The resort lobby, stylized after the Victorian era, already is a spectacular sight anytime of the year. Add in the holiday decorations and it truly is a sight I can't wait to see. As the photo above shows, each year the Imagineers manage to construct a near life-size gingerbread house in the middle of the Grand Floridian lobby. Yes, folks, that's REAL gingerbread there - so please don't eat the house, even if looks delicious. A cast member can be found selling gingerbread cookies inside. It takes the Imagineers more than two months to make this gingerbread house, complete with more than 5,000 gingerbread "shingles." For more on the Grand Floridian gingerbread house, check out a post on the Orlando Attractions Magazine blog.
Next up, we travel across the Seven Seas Lagoon and into Bay Lake to view the tree at the Wilderness Lodge.
Like the Grand Floridian, the Wilderness Lodge is beautiful anytime of the year. At the holidays, it gets even better. As soon as you enter your eye goes right to the enormous tree right in the middle of the lobby. With more than 60,000 lights adorning the 60 foot tree, it's worth taking a trip just to see the rustic holiday decorations.
Alright, we're taking the boat back to the Magic Kingdom, then the monorail to the TTC and the the monorail again to Epcot. After a quick walk through the park enjoying some of the decorations there (see my previous post about the holidays at Epcot), we walk through the international gateway and over to the Yacht and Beach Clubs.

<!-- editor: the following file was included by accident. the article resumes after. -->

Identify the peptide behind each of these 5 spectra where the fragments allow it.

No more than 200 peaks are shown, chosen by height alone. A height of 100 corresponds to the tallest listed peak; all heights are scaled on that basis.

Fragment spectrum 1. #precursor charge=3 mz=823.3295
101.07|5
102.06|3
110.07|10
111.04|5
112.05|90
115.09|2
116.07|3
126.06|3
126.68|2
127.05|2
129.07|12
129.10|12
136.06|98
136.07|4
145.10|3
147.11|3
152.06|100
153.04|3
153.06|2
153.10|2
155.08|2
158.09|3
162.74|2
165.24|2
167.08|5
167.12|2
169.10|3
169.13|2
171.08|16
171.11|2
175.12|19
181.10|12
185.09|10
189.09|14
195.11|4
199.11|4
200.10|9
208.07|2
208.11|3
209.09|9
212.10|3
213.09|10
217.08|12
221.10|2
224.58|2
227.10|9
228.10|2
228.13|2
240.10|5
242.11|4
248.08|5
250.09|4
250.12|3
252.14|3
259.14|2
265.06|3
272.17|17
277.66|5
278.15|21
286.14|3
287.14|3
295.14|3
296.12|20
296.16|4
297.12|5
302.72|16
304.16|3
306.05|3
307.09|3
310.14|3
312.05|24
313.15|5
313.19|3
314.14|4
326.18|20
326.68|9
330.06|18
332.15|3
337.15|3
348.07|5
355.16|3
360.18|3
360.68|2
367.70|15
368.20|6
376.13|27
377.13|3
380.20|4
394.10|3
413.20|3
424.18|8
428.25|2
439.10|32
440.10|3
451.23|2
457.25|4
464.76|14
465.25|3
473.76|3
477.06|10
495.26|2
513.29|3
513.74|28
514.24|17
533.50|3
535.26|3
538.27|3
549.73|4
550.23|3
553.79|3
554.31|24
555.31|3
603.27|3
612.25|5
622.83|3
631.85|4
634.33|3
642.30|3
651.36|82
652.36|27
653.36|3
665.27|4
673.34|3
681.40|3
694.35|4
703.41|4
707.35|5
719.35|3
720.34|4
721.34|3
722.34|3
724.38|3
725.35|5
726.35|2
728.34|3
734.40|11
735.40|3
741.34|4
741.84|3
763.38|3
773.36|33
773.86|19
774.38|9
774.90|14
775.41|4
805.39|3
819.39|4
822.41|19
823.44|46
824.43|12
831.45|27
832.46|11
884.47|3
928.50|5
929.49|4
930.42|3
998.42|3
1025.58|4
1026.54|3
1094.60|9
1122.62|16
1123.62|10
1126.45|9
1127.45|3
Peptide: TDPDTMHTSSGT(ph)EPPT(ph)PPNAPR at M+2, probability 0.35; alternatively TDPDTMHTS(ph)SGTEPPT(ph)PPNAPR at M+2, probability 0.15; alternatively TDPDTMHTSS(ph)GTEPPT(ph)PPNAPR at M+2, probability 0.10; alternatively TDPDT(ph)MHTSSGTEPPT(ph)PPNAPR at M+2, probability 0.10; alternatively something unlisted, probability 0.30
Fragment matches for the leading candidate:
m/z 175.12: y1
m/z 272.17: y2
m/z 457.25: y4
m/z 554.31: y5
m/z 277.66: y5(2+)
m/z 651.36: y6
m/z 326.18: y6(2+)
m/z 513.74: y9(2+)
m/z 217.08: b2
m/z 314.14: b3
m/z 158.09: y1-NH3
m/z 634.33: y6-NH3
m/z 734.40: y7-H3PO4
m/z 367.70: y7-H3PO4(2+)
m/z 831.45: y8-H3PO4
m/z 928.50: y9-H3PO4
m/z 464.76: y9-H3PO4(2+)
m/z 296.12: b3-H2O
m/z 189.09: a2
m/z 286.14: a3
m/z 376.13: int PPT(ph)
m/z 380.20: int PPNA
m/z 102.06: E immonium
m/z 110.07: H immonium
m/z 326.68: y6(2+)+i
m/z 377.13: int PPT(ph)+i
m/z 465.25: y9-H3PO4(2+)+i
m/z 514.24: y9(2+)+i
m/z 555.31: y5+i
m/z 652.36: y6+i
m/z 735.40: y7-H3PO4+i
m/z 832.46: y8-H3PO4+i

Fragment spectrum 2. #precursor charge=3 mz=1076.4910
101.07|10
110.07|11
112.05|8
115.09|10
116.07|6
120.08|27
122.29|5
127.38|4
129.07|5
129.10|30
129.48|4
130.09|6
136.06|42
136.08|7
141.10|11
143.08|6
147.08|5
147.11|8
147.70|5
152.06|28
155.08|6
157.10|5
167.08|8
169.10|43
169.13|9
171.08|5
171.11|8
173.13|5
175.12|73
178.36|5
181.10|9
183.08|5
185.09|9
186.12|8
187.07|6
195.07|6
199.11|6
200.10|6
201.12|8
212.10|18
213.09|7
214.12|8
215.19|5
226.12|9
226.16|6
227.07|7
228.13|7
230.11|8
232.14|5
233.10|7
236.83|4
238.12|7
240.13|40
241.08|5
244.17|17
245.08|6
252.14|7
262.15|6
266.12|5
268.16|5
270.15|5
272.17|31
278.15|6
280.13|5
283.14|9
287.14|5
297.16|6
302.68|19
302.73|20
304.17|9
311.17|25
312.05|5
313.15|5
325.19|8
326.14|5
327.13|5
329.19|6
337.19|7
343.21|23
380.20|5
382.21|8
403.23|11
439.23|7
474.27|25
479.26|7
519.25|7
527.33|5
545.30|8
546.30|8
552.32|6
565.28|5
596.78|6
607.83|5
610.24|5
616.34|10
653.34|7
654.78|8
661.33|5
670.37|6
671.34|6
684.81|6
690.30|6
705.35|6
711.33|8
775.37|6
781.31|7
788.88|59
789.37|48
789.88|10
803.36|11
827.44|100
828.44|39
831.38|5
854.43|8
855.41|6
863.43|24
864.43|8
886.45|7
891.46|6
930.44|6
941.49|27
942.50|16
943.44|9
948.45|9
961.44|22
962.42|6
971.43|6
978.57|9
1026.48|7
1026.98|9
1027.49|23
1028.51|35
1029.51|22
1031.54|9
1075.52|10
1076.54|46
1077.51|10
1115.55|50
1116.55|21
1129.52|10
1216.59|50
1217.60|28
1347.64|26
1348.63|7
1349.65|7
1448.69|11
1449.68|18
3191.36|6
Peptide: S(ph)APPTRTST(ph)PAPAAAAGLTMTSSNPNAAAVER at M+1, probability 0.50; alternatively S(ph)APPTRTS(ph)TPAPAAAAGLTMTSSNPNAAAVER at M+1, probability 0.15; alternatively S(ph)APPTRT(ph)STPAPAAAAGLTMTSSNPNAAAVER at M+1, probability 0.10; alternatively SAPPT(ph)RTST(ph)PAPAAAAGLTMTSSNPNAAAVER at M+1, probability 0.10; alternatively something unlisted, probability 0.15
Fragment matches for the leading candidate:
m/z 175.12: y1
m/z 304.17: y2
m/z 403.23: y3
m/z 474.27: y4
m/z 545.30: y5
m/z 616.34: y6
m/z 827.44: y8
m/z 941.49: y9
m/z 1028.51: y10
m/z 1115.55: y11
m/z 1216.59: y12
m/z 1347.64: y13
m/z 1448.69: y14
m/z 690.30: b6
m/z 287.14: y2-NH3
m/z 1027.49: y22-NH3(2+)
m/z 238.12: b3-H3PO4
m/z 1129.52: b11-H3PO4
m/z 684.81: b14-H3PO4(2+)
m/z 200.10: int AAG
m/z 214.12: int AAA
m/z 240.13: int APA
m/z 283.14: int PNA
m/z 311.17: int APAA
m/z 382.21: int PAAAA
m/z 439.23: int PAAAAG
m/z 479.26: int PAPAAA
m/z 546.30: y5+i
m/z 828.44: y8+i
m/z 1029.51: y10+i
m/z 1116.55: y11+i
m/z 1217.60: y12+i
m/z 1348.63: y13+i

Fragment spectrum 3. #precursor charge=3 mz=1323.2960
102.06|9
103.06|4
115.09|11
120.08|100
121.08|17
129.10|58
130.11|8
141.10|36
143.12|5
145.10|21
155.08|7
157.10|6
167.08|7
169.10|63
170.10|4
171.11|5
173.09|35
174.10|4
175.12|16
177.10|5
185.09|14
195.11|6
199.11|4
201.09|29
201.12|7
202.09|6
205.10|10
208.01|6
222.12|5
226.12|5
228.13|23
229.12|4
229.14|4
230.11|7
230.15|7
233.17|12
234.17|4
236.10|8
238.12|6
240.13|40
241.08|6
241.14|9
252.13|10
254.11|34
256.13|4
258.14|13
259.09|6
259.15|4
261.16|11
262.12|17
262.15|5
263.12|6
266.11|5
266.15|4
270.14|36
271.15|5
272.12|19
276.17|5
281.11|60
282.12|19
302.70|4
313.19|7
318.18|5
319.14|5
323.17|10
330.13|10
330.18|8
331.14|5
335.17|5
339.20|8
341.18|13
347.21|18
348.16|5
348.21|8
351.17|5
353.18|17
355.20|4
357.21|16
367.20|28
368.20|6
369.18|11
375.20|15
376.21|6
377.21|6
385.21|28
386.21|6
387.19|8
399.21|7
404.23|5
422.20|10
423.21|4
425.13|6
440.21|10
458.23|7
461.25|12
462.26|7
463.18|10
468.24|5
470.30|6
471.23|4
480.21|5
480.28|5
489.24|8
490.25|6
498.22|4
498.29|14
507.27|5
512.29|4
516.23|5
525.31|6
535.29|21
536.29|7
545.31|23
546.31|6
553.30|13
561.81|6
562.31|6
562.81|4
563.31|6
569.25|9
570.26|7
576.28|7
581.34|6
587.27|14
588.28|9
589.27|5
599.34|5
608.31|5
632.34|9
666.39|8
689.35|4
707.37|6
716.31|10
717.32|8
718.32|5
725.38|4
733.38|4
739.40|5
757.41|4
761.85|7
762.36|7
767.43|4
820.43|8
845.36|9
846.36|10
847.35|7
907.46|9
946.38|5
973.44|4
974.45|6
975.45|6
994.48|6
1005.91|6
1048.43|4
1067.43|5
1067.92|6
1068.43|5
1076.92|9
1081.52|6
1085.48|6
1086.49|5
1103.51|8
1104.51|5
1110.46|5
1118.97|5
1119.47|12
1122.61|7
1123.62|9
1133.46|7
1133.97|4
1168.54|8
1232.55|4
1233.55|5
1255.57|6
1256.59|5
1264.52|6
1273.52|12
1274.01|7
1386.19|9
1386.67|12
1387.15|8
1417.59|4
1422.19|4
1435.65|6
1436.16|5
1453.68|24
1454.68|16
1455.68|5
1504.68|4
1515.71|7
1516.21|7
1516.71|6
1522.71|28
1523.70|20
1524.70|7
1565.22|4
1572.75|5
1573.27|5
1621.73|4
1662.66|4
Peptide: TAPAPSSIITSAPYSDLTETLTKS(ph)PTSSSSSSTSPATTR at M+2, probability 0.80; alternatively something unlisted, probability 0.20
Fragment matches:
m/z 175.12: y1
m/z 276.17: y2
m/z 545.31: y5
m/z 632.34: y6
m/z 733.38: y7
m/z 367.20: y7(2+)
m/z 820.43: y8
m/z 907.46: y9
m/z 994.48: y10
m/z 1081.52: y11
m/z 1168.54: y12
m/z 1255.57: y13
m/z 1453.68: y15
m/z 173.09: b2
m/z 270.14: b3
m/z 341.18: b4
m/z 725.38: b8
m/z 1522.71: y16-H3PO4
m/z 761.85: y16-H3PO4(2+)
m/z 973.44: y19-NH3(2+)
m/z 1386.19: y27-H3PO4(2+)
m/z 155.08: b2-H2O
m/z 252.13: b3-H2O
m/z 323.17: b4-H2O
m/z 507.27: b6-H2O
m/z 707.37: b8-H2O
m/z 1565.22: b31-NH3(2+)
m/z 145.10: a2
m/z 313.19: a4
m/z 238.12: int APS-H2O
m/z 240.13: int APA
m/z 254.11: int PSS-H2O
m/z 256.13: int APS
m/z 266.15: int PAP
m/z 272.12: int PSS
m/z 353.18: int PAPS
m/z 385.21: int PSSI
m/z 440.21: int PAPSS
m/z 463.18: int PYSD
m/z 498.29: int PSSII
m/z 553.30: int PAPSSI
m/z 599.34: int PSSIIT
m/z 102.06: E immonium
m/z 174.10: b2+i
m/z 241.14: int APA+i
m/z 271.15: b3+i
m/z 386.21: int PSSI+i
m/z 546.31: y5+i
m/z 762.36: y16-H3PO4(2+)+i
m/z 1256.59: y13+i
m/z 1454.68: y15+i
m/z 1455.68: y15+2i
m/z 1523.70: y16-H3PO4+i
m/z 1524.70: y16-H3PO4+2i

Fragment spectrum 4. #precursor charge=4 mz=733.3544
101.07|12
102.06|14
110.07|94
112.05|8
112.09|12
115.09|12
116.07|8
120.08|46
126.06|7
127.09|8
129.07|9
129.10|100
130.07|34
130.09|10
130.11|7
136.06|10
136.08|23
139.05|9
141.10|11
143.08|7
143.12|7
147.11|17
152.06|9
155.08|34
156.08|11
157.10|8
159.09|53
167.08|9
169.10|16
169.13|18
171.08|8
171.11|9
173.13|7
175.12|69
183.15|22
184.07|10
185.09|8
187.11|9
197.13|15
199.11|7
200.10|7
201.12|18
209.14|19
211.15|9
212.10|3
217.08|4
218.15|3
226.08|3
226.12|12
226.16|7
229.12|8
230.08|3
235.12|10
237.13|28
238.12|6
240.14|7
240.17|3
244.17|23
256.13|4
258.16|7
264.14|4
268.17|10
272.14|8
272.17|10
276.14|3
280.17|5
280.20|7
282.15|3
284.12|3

(Image copyright Disney, all rights reserved)
At the Beach Club Resort, we find another gingerbread creation. This time the Imagineers are thinking more of an attraction (these are folks that know how to make good rides after all), so why not a gingerbread carousel? How in the world they create these things, I may never know. While the photo may not show it, this thing really does move. And somewhere on there is a full-body 3-D hidden Mickey. It's in a different place each year. I know my kids can't wait to see this one. Anyone going to Mousefest will be sure to stop and check this out as the Mega Mouse meet takes place at the Beach Club on Dec. 13.
While we're at the Beach Club, let's take a quick walk over to the Yacht Club. There we'll find another holiday sight.
(Image copyright Disney, all rights reserved)
Here we'll find a winter wonderland train model. I don't know much about this particular holiday decoration, but I found the picture and had to add it. It looks cool, so I'll be seeking this out as well.
Our final stop requires a quick bus ride to the Animal Kingdom Lodge.
(Image copyright Disney, all rights reserved)
Another resort with an amazing lobby throughout the year, the tree here towers over you just like at the Wilderness Lodge. Unless you happen to be staying at the Animal Kingdom Lodge, it's a bit out of the way to see this resort, but I have a feeling it is well worth the effort. I'm going to really try to find the time to bring the family to the AK Lodge to see these decorations. Like I said, this is another one of those hotels you just have to see in person.
Also worth checking out, (though I don't have photos) are the Contemporary, Polynesian and Boardwalk resorts. The moderate and value resorts also have some holiday decorations, so be sure to appreciate the work Disney puts into decking the halls no matter where you happen to stay.